Although the immediate cause of Rohingyas fleeing and being expelled is actions by the Myanmar armed forces (or parts thereof), these actions rest on an apparently solid support by the Buddhist majority population in other parts of Burma. Violence is applied from all sides involved – there are armed Rohingya/ Muslim militias, and there is the (much more powerful) Myanmar army. Some aspects of the events in the last two months resemble features of ethnic cleansing. To chase out all of them – so far about 750,000 people – would ‘solve’ the problem from the perspective of the power circles in Yangon and Naypyidaw. It´s not quite clear what the role of the ‘Lady’ is exactly: Aung San Suu Kyi has wasted a lot of her considerable accumulated social capital by making no statements, or only ambivalent once, about this crisis. Obviously, she wants to avoid a situation where she would find herself estranged from the domestic Buddhist majority and from the military, even when, alternatively, she may be appreciated by some Rohingyas and the Western media. China is another factor, watching from the sidelines. More relevant, and often overlooked from our perspective, is the effect of all of this on Bangladesh. This poor country is clearly overwhelmed by the magnitude of the crisis, and the financial and political costs of the incoming hundreds of thousands Rohingyas. There are credible reports that the current government, not in a strong position anyway, is increasingly coming under pressure from domestic groups who are calling for stronger action against Myanmar’s policies. This issue also may work to strengthen radical Islamist groups in Bangladesh. All this looks, especially from Europe, like a major tragic disaster, and quite messy.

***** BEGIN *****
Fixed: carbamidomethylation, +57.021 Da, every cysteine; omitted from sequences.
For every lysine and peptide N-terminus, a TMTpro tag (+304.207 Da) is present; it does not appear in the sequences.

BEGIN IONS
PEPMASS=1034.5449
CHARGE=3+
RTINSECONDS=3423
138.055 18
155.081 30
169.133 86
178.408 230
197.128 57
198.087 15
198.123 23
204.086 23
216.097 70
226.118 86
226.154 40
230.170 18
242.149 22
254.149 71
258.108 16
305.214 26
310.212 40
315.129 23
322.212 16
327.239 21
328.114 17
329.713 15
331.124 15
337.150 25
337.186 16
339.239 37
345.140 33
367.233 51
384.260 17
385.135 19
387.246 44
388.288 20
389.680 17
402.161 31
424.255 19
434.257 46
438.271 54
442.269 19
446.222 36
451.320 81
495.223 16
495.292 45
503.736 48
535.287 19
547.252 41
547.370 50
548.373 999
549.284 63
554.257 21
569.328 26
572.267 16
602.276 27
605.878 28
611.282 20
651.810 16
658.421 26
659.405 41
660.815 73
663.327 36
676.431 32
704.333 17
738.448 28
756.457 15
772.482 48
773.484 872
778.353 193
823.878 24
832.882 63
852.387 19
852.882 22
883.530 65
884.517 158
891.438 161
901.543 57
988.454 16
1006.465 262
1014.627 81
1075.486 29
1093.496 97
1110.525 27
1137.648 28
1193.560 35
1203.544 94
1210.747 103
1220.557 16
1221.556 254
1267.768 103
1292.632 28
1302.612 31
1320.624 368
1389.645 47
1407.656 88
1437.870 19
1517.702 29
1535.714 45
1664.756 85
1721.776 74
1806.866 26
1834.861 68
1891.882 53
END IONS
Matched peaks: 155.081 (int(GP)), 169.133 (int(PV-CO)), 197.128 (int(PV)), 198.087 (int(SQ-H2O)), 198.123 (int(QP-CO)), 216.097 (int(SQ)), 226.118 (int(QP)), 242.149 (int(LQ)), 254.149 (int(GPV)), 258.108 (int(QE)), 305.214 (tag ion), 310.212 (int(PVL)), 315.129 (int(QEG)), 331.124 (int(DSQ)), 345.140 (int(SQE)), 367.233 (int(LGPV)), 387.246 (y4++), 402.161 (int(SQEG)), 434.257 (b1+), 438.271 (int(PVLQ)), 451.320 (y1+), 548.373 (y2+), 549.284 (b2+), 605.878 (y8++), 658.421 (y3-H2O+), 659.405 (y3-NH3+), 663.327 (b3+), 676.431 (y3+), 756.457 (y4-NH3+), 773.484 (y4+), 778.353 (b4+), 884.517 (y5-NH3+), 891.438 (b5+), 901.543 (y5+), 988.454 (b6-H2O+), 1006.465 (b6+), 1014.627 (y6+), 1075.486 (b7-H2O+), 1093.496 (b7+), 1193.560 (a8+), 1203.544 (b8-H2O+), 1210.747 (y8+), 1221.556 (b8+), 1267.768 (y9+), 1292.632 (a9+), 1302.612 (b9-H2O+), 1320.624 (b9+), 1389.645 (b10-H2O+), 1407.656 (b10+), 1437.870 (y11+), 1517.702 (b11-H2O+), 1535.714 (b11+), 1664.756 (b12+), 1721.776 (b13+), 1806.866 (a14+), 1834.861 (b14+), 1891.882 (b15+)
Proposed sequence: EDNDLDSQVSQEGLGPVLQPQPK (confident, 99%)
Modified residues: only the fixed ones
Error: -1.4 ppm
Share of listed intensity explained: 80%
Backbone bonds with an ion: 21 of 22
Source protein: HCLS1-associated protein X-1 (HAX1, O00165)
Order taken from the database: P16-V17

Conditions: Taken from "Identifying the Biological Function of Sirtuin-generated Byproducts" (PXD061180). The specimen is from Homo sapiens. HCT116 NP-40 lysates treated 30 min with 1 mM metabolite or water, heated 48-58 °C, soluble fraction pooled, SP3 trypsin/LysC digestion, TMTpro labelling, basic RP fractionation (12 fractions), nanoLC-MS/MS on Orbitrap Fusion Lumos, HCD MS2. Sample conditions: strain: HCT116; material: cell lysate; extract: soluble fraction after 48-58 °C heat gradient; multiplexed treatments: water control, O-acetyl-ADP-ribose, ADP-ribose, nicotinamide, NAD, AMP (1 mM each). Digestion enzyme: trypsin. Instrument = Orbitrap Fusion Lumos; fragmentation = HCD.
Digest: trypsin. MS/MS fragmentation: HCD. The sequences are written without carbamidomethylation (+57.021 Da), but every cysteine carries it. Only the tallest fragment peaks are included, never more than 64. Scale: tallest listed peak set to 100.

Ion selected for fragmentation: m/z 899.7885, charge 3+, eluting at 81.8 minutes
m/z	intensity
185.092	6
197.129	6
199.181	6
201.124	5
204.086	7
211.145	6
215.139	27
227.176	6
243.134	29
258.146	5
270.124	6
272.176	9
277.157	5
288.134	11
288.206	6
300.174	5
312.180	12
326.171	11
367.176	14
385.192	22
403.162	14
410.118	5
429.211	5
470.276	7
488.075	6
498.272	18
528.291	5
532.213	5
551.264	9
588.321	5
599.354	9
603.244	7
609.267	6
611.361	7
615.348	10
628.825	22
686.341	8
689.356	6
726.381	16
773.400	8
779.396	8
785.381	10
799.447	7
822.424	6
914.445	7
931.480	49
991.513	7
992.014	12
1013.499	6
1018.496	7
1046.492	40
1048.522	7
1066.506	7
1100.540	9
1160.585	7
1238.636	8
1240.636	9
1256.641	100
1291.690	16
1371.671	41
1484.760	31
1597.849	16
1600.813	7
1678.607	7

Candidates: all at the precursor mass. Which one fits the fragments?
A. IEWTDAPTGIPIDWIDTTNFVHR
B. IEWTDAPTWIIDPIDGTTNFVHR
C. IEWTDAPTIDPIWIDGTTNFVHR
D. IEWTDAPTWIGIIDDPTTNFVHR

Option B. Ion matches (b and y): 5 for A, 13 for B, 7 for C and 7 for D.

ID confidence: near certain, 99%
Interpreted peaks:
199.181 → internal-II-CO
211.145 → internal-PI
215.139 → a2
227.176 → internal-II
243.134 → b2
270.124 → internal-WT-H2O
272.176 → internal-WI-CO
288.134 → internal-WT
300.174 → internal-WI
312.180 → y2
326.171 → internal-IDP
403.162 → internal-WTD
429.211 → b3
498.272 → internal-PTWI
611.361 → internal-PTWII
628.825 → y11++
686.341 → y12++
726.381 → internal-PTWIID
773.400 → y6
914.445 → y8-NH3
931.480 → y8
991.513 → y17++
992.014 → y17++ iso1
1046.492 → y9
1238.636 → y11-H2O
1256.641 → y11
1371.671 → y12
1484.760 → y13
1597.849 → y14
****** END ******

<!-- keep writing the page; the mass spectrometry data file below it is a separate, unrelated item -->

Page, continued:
This week’s question is: Is there anything you may come up with that could be done from the outside, by Europeans or others, except handwringing?
– Klaus Segbers
Over the last 12 months, oil prices in global markets have been volatile. This has been a problem for some (Russia, Saudi, Venezuela), and a blessing for others (China and India). For some governments, the Russian government in particular, falling oil prices pose a serious threat.
The World Cup in Brazil is able to fascinate hundreds of millions of people, despite all facts and rumors on corruption, old men networks, irresponsible labor conditions in Qatar (host of the 2022 World Cup) and authoritarian and aggressive streaks in Russian politics (the site in 2018). The game is easy to grasp (“the round one has to be moved into the square one”), and easy to play. It mobilizes collective emotions second to no other global game, despite the fact that two of the biggest countries are still hesitant to get into it (India), or are not very successful so far (China), while the U.S. is apparently catching up quickly. Is the current World Cup worth being debated in terms of IR? Or are we, the experts, secretly sitting in front of our screens, or anonymously in the crowds of public viewing, hoping to get away with it incognito?
(Paco Rivière/Flickr/Creative Commons)
How can we understand – beyond the differences – the similarities of cases like Catalonia, Crimea, Chechnya, the Karen state in Myanmar, Kashmir, Kosovo, the Kurds, Scotland, South Sudan, Xinjiang and Tibet in China, and most recently Venetia?
(Photo: E. Arrott/Voice of America)